The potential drawback is that Swihart won’t grow much if he’s not playing every day -- and in particular, if he's not catching every day. But the Sox may be be at a juncture where they feel his bat is a worthwhile experiment off the bench, at least for this season. They can figure out his future -- and their future at backstop -- later.
"He’s a great athlete," Cora told reporters on Sunday. "We’ve seen it in the batter’s box. It’s not only the results, but the way he’s driving the ball to left field as a left-hander, the quality of at-bats as a right-hander. [On Saturday], as a pinch-hitter, that kid was throwing 99 and he throws a breaking ball and squares a ball up."
Swihart entered Monday with a .283 average in Grapefruit League play, with a .905 OPS and a pair of home runs. But he does not have the infield experience that Marrero or Holt has, and the Red Sox essentially have to carry one of those two to start the year. 
Eduardo Nunez, the temporary replacement for Dustin Pedroia, is coming off a knee injury, and a sure-handed infielder -- Marrero’s glove is particularly good -- is a must. Rafael Devers is still coming into his own at third base. 
Tzu-Wei Lin is available in the minors too, and the Sox could see some redundancy with him, Holt and Marrero. Lin, unlike Marrero, has minor league options remaining. Lin also has some limited outfield experience.
The way the Sox roster looks now, they have two spots available for the three guys: Marrero, Holt and Swihart. Health can change that. Holt, despite being the most veteran of the group, has minor league options remaining, so he theoretically could go to Triple-A to start the season. But if the Sox don't see a role for him on this year's team any way, they'd be wiser trading him, considering he's due to make $2.225 million. It also would be kindest choice for Holt, to let him have an opportunity elsewhere, if one exists.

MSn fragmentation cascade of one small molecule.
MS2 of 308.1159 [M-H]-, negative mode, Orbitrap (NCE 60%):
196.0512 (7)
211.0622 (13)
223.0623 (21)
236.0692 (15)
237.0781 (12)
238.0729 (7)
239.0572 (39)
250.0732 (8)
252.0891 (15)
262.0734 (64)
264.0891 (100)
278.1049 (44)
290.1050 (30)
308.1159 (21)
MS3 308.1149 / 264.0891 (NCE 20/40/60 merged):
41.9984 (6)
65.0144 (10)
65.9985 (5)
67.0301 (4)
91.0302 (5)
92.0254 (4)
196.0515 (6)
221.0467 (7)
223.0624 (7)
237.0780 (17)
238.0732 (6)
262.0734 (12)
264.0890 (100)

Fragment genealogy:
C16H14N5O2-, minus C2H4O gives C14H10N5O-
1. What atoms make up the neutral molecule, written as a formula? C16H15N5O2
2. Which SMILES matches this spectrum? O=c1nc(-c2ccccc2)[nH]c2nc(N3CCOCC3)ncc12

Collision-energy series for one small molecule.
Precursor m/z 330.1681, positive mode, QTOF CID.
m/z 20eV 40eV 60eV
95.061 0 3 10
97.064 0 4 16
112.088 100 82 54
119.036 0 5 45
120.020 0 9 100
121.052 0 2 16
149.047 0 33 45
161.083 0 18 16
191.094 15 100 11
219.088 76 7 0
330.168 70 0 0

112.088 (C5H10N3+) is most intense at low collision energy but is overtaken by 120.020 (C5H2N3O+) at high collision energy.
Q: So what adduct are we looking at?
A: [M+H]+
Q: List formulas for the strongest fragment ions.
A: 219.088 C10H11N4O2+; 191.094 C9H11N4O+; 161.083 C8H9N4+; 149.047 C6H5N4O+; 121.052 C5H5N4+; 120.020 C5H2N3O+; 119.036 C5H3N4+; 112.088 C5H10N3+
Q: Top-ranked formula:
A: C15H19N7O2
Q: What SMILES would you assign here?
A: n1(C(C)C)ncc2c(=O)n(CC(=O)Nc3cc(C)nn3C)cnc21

Swihart has played first base, third base and left field in addition to catching this spring. Perhaps, in time, there will be a way to work Swihart in behind the plate for the Sox. At the least, retaining him would be insurance if Christian Vazquez or Sandy Leon do not perform well offensively.
There was a clear personal-catcher system for the Red Sox in 2017. Leon was Chris Sale’s guy, for example. Manager Alex Cora said he is not taking that approach. As an auxiliary effect, moving away from a personal-catcher system might make it easier for Swihart to receive more time behind the plate, if called on.
"Whoever I feel comfortable with that day behind the plate, he'll catch," Cora told reporters in Florida. "Christian already caught him. Sandy's going to catch him today. And then the next turn, Christian's going to catch him. Everybody's going to work with everybody."